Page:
Wiscasset’s tree-lighting draws first-timers, regulars

Posted:  Sunday, December 3, 2017 - 7:00pm
Share: 

Until Saturday night on the Wiscasset common, Erin Van de Velde, 9, and her brother and sister, twins Arthur and Kiera, 7, had never been to an American tree-lighting ceremony. They and their mother and father Freya and Jo are in the final weeks of their five-month stay in town. Home is in Belgium.

The children, each a U.S. and Belgian citizen like their mother, asked to go to the holiday event for the same reason they’ve wanted to go to others in recent months: Their Wiscasset Elementary School classmates were going, said Freya, daughter of Wiscasset’s Susan van Alsenoy.

“It was really fun, especially the songs,” Erin said about the town’s ceremony that featured music teacher Carole Drury leading a multi-grade chorus on the lit steps of First Congregational Church; Rudolph and Frosty circulating and dancing; Jeff Grosser continuing his long run emceeing; and Santa arriving before the countdown to the lighting.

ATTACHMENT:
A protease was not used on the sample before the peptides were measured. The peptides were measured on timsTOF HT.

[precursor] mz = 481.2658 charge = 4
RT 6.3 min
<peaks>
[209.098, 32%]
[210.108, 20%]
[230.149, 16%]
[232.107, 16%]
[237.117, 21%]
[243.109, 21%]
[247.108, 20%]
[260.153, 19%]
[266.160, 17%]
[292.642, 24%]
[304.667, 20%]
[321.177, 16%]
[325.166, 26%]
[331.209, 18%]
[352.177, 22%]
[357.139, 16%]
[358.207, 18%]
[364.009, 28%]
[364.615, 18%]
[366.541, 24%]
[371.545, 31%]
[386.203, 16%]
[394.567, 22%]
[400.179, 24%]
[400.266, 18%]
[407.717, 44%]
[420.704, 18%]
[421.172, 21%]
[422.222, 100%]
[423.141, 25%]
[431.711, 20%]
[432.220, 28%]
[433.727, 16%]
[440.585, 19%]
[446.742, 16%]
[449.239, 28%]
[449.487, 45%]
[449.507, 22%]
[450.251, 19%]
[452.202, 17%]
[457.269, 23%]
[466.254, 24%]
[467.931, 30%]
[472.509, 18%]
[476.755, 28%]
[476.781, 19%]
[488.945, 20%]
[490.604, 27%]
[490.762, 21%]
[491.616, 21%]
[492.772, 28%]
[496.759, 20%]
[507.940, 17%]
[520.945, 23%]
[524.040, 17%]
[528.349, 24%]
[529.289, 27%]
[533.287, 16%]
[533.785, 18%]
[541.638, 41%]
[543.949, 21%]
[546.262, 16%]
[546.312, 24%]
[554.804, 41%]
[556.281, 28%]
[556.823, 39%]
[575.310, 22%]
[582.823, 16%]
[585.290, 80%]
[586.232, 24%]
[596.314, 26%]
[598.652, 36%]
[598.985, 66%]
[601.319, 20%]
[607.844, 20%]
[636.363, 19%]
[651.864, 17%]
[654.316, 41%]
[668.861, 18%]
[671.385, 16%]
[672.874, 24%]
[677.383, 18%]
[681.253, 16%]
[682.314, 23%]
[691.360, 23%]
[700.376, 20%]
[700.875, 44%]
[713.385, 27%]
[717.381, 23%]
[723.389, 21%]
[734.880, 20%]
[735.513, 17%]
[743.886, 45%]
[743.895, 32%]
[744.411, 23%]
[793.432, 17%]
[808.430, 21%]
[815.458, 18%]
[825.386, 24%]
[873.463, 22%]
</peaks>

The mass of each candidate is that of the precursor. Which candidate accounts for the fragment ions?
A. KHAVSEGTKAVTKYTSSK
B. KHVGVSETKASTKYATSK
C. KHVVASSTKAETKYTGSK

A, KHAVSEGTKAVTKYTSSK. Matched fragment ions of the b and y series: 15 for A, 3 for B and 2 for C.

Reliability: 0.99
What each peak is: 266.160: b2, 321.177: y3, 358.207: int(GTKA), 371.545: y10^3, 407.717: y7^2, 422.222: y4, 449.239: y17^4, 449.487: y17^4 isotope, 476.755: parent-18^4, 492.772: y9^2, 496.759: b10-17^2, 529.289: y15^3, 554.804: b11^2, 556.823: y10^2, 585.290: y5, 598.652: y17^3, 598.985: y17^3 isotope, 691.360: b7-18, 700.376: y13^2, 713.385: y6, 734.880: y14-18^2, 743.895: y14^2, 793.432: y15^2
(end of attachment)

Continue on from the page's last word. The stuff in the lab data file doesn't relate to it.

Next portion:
Erin has been attending fourth grade during the family’s stay that began in August and ends Dec. 30. Among other favorite parts of the evening, she and Arthur, a second grader, cited the cookies and hot cocoa inside the church after the ceremony.

The siblings’ English has greatly improved and they’ve been learning American culture, like at Saturday’s festivities; but their parents are keeping them in touch with Belgian culture. The family planned a trip to Boston to see a Christmas figure Freya said is bigger back home, Sinterklaas. He, too, wears red, but dons a bishop’s hat, she said.

This year’s tree-lighting was also the first Wiscasset one for Kianna Santos. The Bristol woman was there so son Camden Gordon, 6 months, could have the experience as part of his first Christmas. He was smiling as he watched from his mother’s arms.

Brooke Lincoln’s arms moved to the music as the WES fourth grader, 9,  and mother Kristy Lincoln watched as brother Damon, 12, a WES sixth grader, and other students sang.

Bob and Lynn Fraser of Walpole attend every year. “We wouldn’t miss it,” Lynn Fraser said while holding a leash with their English lab Charlie, a therapy dog, at the other end. She said the event is uplifting, including the children singing and Frosty being  there. Looking toward her white dog, she added, “They look alike.”